News

Amid Boston Overdose Crisis, a Pair of Harvard Students Are Bringing Narcan to the Red Line

News

At First Cambridge City Council Election Forum, Candidates Clash Over Building Emissions

News

Harvard’s Updated Sustainability Plan Garners Optimistic Responses from Student Climate Activists

News

‘Sunroof’ Singer Nicky Youre Lights Up Harvard Yard at Crimson Jam

News

‘The Architect of the Whole Plan’: Harvard Law Graduate Ken Chesebro’s Path to Jan. 6

City Restaurant Owners Scramble To Halt Impending Smoking Ban

By Jeff Beals

With tighter restrictions on smoking in restaurants looming ahead, Cambridge restaurant and bar owners are struggling to renegotiate a new ordinance that could send hungry smokers elsewhere.

The Cambridge Department of Health and Hospitals' (DHH) Tobacco Control Program has been negotiating with Cambridge store owners since September regarding how much they should increase the number of seats reserved for non-smokers in restaurants.

Currently all the city's restaurants and bars must set aside 25 percent of their tables.

Cambridge restaurateurs said they fear the town will follow the example of nearby Brookline, where a complete ban on smoking in eating places has left proprietors reeling.

"We are not anticipating calling for a 100 percent ban," Pamela D. Anderson, the Tobacco Control Program's policy coordinator, said Monday. "We are trying to help the public without running into the same problems as Brookline."

Cambridge Health Commissioner Melvin H. Chalfen '50 said Monday that Cambridge's current smoking policy is "outdated," but any new restrictions should maintain a balance between public health and economic losses.

"We have taken notice of the situation in Brookline and decided to approach the manner in a way to try to build consensus, not controversy," he said.

Brookline restaurateurs have already filed nine affidavits against their town complaining that "continued application of the By-Law prohibiting smoking is causing a severe diminution of revenue."

Matt Garrett's Restaurant in Brookline has reported losses of more than $55,000 since the ban took effect on July 1.

1280 Beacon Street, another popular Brookline restaurant, suffered a loss of $27,000 in the month of September alone.

With such losses so close to home, Cambridge proprietors are increasingly wary about the future of their restaurants.

Mike Sforza, owner and manager of Drumlin's, a Cambridge bar, has started circulating a petition sponsored by the newly- formed International Restaurant Association of Central Square.

Sforza and other owners claim they should be able to determine non-smoking seating at their own discretion--a freedom that has often resulted in seating many more non-smokers than the 25 percent required.

"I believe that the current ordinance is adequate," the petition reads. "I do not support additional government interference and restrictions relative to smoke in restaurants and bars."

The government alluded to in the petition has not even begun to discuss the issue yet, but preliminary responses from city councillors indicate they share owners' concerns.

"When you talk about a state-wide ban that's one thing," City Councillor Timothy J. Toomey said this week. "But when you start doing it community by community you place Cambridge restaurants at a disadvantage."

Many in Brookline say their smoking customers have begun dining out of town rather than pocketing their cigarettes for the duration of their meals.

"We're afraid people are saying, 'We're not going to go to the Golden Temple anymore,'" general manager of the Brookline Chinese restaurant Eric J.E. Hornfeldt said earlier this week.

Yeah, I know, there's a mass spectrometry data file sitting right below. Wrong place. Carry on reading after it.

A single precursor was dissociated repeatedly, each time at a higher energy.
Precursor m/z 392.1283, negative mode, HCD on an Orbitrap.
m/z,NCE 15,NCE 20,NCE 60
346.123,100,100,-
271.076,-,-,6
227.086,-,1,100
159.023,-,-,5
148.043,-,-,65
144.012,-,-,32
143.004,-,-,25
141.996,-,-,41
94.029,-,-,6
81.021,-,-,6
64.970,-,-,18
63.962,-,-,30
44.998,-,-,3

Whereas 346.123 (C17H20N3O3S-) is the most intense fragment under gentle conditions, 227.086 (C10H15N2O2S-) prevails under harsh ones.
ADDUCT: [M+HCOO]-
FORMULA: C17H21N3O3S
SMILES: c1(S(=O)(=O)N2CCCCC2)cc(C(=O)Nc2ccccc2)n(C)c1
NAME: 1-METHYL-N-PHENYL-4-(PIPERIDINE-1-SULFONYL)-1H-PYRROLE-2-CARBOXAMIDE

The Golden Temple's owner, Frank Taw, reported losses of $7751.63 in an affidavit he filed comparing the period of June through September 1993 with that same period this year.

"There's a real concern about putting some establishments in severe restraint," City Councillor Michael A. Sullivan said Monday. "We don't want to kill those establishments."

Speaking for restaurants smaller than his own, Greenville Byron, president of John Harvard's Brew House and a leader in negotiations with the DHH, addressed the danger to Cambridge restaurants in similar tones.

"These people are small businesses. This is their life," he said this week. "You're not dealing with rich people who if their restaurant goes under will shrug their shoulders and walk off into the sunset."

Negotiations between the owners and the Tobacco Control Program have completed their first stage, according to Anderson, and in January both sides will begin "going back to [their] constituencies" to formulate more detailed proposals

"We're afraid people are saying, 'We're not going to go to the Golden Temple anymore,'" general manager of the Brookline Chinese restaurant Eric J.E. Hornfeldt said earlier this week.

The Golden Temple's owner, Frank Taw, reported losses of $7751.63 in an affidavit he filed comparing the period of June through September 1993 with that same period this year.

"There's a real concern about putting some establishments in severe restraint," City Councillor Michael A. Sullivan said Monday. "We don't want to kill those establishments."

Speaking for restaurants smaller than his own, Greenville Byron, president of John Harvard's Brew House and a leader in negotiations with the DHH, addressed the danger to Cambridge restaurants in similar tones.

"These people are small businesses. This is their life," he said this week. "You're not dealing with rich people who if their restaurant goes under will shrug their shoulders and walk off into the sunset."

Negotiations between the owners and the Tobacco Control Program have completed their first stage, according to Anderson, and in January both sides will begin "going back to [their] constituencies" to formulate more detailed proposals

Want to keep up with breaking news? Subscribe to our email newsletter.

Tags